Research has shown that more frequent testing can keep infections down. In an analysis posted in December, which hasn’t yet been peer reviewed, a team of scientists from Harvard University found that colleges that tested their students more often had fewer student infections. The American College Health Association has recommended that students be tested twice a week for in-person operations in the spring.

But Drake said Central Methodist’s community wouldn’t accept more testing. “I’ve never had a single parent or student say, ‘Why in the world aren’t you testing more?’” he said. “But we had many, many cases where students would say, ‘I’m going to transfer to another school. I don’t want to be tested this much.’”

“I don’t know what we possibly could have done more of,” Drake said. There was only one change he thought would have made a real difference to Central Methodist’s fall rates: if it hadn’t held fall sports. Many infections were among athletes, he said, who make up 60 percent of the student body.

“But that also would have had a horrible outcome for students,” he said. The college belongs to the National Association of Intercollegiate Athletics, which is far from a feeder to professional sports leagues. “This is kids’ last hurrah to play their sports. It’s what they really wanted to do, and we tried our best.”

As it was, Central Methodist ended up trapped in an unfortunate limbo, testing enough to know the extent of its Covid problem, yet failing to keep its rates low.

In hosting exceptionally high rates of Covid-19 infection, Central Methodist had company.

In The Times’s database, which is not comprehensive, four of the 10 institutions that saw the highest share of infection are small, residential, Midwestern, liberal-arts colleges. Bethel College, in Kansas; Iowa Wesleyan University; and Quincy University, in Illinois, all had about 20 percent of their students test positive in the fall.

Leaders at higher-rate colleges seemed at peace with the idea that one in five of their students got the coronavirus while in school. “The campus stayed safe throughout the semester. We never had a time where it was out of control,” said Meg Richtman, a spokeswoman for Iowa Wesleyan University. By “not out of control,” Richtman meant that throughout the fall, Iowa Wesleyan never ran out of isolation space and didn’t see sudden spikes in student cases. They just remained elevated all term.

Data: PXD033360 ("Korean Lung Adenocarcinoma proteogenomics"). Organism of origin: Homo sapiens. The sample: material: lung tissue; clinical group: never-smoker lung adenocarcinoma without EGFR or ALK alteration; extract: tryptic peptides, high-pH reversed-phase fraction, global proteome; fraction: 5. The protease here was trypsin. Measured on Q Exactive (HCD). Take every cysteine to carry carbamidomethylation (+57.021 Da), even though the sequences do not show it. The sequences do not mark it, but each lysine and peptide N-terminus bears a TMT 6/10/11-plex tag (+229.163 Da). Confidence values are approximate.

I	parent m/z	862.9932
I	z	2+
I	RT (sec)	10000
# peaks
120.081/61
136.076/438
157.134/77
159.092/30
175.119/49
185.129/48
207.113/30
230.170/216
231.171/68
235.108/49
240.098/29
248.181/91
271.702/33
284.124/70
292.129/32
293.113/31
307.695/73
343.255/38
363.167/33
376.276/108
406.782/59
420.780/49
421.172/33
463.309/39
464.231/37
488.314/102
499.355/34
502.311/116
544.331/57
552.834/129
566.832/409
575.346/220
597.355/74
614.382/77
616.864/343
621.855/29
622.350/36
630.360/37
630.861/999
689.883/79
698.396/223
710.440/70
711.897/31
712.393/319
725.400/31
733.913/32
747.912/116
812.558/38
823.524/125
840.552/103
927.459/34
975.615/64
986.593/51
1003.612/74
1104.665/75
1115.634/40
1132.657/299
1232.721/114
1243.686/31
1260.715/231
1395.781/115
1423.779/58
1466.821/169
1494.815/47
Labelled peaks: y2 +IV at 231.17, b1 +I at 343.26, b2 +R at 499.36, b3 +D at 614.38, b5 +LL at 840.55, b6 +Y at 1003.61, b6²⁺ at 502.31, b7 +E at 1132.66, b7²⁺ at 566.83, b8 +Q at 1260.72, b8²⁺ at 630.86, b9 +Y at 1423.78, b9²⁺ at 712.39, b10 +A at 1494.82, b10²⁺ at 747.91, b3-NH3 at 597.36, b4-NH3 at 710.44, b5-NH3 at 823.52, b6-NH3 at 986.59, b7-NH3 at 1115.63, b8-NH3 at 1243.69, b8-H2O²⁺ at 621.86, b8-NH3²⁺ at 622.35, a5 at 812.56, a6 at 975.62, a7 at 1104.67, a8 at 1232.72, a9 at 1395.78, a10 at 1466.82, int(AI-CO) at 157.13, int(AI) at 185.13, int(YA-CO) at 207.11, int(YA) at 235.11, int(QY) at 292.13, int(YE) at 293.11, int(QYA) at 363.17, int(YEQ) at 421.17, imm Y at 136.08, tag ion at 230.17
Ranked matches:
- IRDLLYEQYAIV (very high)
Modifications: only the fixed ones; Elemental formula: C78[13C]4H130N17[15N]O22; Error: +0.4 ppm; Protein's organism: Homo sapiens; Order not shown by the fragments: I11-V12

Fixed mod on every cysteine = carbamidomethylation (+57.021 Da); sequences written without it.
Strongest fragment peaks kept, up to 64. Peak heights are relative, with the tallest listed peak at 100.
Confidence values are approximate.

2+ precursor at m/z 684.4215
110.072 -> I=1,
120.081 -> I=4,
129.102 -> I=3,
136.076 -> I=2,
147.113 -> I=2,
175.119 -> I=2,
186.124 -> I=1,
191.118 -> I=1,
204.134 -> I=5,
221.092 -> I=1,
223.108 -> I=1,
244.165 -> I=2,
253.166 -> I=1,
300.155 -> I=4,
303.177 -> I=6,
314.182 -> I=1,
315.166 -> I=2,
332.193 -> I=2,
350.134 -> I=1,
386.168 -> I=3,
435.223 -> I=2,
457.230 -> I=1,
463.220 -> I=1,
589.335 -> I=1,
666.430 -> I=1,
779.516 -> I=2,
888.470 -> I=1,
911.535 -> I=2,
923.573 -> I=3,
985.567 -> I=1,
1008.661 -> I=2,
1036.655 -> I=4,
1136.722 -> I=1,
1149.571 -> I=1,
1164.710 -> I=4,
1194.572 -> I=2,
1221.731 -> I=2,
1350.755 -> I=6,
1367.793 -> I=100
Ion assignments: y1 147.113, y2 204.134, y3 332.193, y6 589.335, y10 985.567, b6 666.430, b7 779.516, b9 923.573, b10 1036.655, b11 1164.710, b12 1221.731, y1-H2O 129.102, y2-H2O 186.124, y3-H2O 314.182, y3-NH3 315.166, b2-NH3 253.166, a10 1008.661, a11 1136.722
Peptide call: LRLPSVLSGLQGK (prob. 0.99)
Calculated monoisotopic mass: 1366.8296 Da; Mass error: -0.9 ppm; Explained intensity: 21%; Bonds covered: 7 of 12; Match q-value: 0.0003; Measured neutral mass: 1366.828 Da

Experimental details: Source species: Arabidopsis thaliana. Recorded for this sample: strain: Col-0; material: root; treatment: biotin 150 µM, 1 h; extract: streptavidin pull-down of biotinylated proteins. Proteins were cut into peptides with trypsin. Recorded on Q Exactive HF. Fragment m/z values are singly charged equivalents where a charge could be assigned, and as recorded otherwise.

“It’s not what anybody wants,” Richtman said. “That’s the reality that we live in today.”

Brian McGee, Quincy University’s president, defended his institution’s numbers in Quincy’s context: in the Midwest, serving a large number of Pell-eligible students. “A single student testing positive is one student too many,” he said in an interview with The Chronicle in January. At the same time, he said that many Quincy students were coming from homes and towns where people regularly flouted mask-wearing and social-distancing rules. Had they stayed home for a remote fall semester, many wouldn’t have had a quiet room to study in — or to isolate in, should they have contracted the virus there. Central Methodist is similarly situated.

The colleges that kept their numbers down this fall? “Most of them were either in parts of the country where there was a lot more community compliance with public-health recommendations or at very affluent institutions,” McGee said in a previous interview with The Chronicle. “There is a rich-poor gap here, and there are important geographic differences that we need to be respectful of.”

Affluent institutions like Duke and Cornell Universities, and mammoth public research universities like the University of Illinois at Urbana-Champaign, were among the fall’s success stories. Each had fall infection rates in the single-digit percentages.

The University of Illinois system operates on a budget in the billions and has fairly diverse sources of income, including state appropriations, tuition, and its medical system, from which it could also draw expertise for its cutting-edge Covid-prevention program. Illinois scientists developed their own spit-based, rapid coronavirus test, which meant the university didn’t have to buy tests from another provider. Cornell and Duke have budgets of the same order of magnitude and medical schools. Duke had its own in-house PCR test.

In contrast, Bethel, Central Methodist, Iowa Wesleyan, and Quincy all operate with budgets in the tens of millions. They don’t have medical schools. Just two years ago, Iowa Wesleyan faced the prospect of closing due to money problems. Among the four, Central Methodist has the largest endowment, with a market value of $51 million in 2019 — less than 1 percent the size of Duke’s.

The wealth differences mean that Central Methodist may have spent as large a proportion of its budget on Covid prevention, or larger, compared to more successful schools, Drake, the president, argued. “It was a huge financial commitment on the part of our Board of Trustees,” he said.

Central Methodist and its peers are also more tuition dependent. At Bethel College, student tuition and fees make up close to half of the overall revenue, while at Central Methodist, Iowa Wesleyan, and Quincy, tuition and fees are more than 60 percent. In contrast, at Cornell, Duke, and the Illinois system, the most that tuition contributed to revenue was 25 percent.

Central Methodist and its peers both had smaller budgets to put toward anti-pandemic measures, and faced greater financial pressure not to hold an all-online fall.

When asked about the bind that colleges like his faced, Drake said, “I don’t deny the correlation in general.” But, he said, “We have strong reserves. That wouldn’t be the reason why we would not have brought students back in the fall.”